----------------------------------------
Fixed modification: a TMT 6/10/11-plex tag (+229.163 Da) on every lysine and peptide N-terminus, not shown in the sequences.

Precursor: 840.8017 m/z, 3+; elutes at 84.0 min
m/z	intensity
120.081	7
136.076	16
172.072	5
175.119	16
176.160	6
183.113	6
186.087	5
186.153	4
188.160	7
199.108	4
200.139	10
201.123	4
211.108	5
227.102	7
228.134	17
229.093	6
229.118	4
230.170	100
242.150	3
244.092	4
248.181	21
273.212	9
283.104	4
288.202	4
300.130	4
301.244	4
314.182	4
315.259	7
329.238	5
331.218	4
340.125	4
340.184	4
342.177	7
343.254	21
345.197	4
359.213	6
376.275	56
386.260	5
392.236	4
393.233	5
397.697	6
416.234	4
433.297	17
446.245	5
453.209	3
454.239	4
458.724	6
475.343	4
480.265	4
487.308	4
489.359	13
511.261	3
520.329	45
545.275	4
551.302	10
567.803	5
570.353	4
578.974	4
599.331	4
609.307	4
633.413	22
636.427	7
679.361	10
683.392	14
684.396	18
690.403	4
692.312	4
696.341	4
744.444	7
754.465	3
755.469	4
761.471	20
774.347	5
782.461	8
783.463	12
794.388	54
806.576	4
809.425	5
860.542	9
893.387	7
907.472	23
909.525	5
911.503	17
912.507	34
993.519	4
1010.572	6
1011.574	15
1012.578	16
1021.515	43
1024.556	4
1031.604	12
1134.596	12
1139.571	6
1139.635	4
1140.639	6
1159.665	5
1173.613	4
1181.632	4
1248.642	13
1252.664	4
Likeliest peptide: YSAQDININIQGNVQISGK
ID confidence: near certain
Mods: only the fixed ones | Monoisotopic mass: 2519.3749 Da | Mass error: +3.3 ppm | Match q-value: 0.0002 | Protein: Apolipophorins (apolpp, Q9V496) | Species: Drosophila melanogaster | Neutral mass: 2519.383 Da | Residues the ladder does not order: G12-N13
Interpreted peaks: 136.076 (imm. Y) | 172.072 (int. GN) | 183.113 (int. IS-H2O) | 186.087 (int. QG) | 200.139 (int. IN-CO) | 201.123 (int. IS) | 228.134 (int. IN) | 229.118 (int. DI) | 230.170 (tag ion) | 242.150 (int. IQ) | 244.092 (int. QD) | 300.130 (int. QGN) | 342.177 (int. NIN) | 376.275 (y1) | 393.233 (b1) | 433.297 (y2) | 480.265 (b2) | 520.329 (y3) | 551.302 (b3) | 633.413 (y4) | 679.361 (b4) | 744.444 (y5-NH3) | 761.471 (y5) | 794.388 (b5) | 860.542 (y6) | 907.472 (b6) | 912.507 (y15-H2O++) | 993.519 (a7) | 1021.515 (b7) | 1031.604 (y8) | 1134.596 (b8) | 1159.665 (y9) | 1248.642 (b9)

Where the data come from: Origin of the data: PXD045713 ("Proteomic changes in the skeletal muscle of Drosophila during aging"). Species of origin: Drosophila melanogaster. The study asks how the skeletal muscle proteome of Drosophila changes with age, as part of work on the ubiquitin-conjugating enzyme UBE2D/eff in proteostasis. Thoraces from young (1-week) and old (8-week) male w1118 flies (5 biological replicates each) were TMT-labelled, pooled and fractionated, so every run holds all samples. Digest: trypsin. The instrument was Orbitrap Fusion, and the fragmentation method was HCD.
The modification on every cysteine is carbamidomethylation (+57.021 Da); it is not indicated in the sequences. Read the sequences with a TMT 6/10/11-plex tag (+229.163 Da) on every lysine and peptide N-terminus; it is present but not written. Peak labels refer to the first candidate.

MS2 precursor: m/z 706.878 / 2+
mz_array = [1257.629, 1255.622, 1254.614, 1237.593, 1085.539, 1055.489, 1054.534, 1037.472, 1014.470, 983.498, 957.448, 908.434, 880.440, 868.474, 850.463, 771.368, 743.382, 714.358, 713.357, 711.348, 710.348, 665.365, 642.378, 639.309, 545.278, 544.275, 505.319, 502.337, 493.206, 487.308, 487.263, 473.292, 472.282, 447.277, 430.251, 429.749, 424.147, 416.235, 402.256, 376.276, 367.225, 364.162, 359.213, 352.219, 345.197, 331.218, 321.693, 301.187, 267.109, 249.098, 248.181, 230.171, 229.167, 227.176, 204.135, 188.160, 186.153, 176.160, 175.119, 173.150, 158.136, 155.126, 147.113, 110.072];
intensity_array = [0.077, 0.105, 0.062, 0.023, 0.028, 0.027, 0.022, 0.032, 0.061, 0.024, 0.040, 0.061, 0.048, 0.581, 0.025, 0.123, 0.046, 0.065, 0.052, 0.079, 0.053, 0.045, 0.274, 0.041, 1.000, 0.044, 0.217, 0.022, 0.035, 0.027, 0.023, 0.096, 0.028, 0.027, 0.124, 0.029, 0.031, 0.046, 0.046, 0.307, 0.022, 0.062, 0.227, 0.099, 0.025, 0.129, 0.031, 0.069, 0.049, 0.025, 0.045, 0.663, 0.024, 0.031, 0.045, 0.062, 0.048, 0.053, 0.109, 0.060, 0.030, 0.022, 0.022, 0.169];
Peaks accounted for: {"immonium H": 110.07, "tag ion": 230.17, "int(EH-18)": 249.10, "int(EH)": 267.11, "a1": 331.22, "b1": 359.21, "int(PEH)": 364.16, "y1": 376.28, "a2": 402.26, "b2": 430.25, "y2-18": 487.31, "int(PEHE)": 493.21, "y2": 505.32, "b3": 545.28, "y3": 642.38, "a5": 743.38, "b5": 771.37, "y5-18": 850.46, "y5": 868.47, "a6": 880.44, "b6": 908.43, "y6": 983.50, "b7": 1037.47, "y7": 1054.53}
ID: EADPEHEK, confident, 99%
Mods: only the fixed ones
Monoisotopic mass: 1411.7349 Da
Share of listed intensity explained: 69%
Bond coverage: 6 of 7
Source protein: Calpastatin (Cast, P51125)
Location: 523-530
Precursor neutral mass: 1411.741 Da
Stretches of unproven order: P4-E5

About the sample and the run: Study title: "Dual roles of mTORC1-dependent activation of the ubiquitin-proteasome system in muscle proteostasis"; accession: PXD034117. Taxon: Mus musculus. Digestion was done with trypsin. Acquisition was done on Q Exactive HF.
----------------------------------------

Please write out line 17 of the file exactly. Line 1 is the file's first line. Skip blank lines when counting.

227.102	7